Jumping on the Bandwagon…Sort Of

It seems to me that there has been a glut of articles and opinion pieces lately looking for reasons why women in their late 20’s and early 30’s are still single.

Some blame the guys. The argument goes that men in their late 20’s have created a sort of new adolescence period where they are not focused on “growing up,” as it were, and only on extending their college years. Women, being the super advanced and mature creatures that we are, don’t want this new man-boy type of guy and refuse to settle for them.

Some blame the women. This argument goes that women are now being too picky. That the abundance of choices we are now faced with thanks to more doors being opened to us than ever before has fooled us into thinking there is such a thing as a “perfect man” and that what we would view as “settling” isn’t really settling; it’s being realistic.

I have seen more articles and reactions to articles on this topic than I have ever before. And, as someone who until very recently fell into the category of believing I would never find someone for whatever reason, I am a little bothered by these articles.

Leaving aside the merits of each argument, and I believe there are very few merits to either, why do we care? Who are these authors to make these broad stroke generalizations about what could very well be just a natural demographic shift? There are more women in the workforce now than at any other time in history; Gen Y is currently rewriting the rules of the workplace; we are in the middle of the worst economic recession in decades; and, last but not least, 50% of marriages still end in divorce. Who’s to say that these are not all factors in the choice people are making to stay single longer?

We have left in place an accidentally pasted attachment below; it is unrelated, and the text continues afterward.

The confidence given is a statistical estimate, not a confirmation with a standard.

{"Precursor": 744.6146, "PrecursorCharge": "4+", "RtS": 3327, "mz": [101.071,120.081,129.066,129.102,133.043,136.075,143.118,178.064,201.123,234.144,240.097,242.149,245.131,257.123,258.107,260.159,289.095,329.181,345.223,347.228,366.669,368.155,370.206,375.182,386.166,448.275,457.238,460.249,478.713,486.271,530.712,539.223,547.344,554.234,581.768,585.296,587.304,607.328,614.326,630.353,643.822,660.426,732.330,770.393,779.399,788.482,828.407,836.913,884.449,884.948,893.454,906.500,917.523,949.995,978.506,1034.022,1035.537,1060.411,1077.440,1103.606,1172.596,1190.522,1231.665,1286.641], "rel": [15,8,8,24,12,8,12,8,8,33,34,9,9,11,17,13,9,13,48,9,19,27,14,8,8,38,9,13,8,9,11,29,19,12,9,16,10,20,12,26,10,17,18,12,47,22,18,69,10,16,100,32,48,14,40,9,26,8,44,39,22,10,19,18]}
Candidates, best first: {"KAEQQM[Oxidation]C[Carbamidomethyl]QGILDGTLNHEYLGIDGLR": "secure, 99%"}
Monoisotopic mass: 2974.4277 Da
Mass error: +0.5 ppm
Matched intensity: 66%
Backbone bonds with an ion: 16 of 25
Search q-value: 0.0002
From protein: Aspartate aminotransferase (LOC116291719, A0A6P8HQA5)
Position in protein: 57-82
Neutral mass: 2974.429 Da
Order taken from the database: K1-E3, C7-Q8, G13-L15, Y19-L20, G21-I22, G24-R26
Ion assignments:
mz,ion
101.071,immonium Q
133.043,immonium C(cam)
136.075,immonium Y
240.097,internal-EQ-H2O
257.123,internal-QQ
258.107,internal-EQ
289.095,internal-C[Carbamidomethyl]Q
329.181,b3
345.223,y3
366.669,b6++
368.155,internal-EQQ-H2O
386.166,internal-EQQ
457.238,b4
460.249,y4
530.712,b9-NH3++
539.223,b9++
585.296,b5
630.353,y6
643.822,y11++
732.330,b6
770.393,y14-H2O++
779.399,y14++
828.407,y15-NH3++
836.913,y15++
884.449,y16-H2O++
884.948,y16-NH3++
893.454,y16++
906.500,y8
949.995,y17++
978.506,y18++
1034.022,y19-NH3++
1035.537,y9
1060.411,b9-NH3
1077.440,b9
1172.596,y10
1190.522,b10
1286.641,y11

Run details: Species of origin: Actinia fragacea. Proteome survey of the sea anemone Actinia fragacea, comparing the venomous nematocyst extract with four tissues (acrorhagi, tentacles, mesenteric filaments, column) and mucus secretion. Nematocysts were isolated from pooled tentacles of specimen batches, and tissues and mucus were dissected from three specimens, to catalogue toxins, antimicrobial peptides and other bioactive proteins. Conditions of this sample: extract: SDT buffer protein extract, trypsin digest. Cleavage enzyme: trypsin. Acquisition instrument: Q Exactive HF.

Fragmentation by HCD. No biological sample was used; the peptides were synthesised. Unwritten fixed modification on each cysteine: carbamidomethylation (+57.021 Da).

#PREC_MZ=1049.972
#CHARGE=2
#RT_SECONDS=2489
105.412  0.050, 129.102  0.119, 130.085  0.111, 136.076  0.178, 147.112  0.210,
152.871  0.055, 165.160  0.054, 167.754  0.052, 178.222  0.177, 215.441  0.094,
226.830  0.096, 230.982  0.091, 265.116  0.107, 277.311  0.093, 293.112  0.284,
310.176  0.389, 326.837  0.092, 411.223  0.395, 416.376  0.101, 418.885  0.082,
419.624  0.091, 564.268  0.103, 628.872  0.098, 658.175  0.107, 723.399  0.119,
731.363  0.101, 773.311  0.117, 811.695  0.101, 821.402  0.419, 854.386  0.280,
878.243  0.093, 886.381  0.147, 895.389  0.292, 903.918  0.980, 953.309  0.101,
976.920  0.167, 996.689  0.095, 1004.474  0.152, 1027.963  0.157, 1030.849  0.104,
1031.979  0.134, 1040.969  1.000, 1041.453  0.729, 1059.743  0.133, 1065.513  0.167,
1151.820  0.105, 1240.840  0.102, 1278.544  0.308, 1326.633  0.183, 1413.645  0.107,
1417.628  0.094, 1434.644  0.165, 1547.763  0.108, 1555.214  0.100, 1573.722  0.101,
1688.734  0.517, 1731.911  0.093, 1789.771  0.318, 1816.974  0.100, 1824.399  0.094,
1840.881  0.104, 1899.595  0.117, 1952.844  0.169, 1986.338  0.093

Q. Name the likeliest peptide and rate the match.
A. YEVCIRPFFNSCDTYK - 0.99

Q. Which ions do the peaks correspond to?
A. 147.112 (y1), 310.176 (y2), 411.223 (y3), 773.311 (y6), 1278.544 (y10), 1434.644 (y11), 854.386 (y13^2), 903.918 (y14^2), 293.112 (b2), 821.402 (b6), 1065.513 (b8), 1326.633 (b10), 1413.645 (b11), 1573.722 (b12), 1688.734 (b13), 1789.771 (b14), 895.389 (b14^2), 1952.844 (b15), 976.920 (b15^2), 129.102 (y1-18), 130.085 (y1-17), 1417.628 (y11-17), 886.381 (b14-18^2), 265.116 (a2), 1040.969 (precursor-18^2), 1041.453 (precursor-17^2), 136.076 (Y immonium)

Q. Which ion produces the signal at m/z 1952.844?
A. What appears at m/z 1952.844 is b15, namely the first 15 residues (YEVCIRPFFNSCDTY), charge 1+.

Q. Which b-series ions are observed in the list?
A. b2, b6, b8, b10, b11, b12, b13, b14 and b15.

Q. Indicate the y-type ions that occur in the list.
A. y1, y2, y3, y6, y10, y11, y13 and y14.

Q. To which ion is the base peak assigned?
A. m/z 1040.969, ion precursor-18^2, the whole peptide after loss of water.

I will not deny that being single in my late 20’s and watching many of those around me get married is a very hard thing to do. It’s easy to think that there’s something wrong with me or there’s something wrong with the guys I’ve dated. (And look! I wrote that paragraph without a single generalization to a group larger than myself.)

But then I realized something. I realized that the friends of mine whose careers looked like mine were 2-3 years older than me and that the friends of mine who are my age have careers that look completely different than mine or who are stay at home moms, which is, personally, not a choice I could see myself making (although they are excellent at it).

This is not a phenomenon where there is blame to be laid. It’s ridiculous to think you could! And, really, what does blaming one sex get you in this situation? Absolutely nothing other than something else to either a) feel bitter about (as in “Ha! I knew it all along! All {guys/girls} are really {immature/super picky}.” or b) beat yourself up over (as in “Oh man. Am I really too {immature/picky}? Do I need to reasses my {life outlook/standards for the person I want to spend the rest of my life with}?).

So please, let’s put away the blame and realize we are all where we are in life…because that’s where we’re supposed to be.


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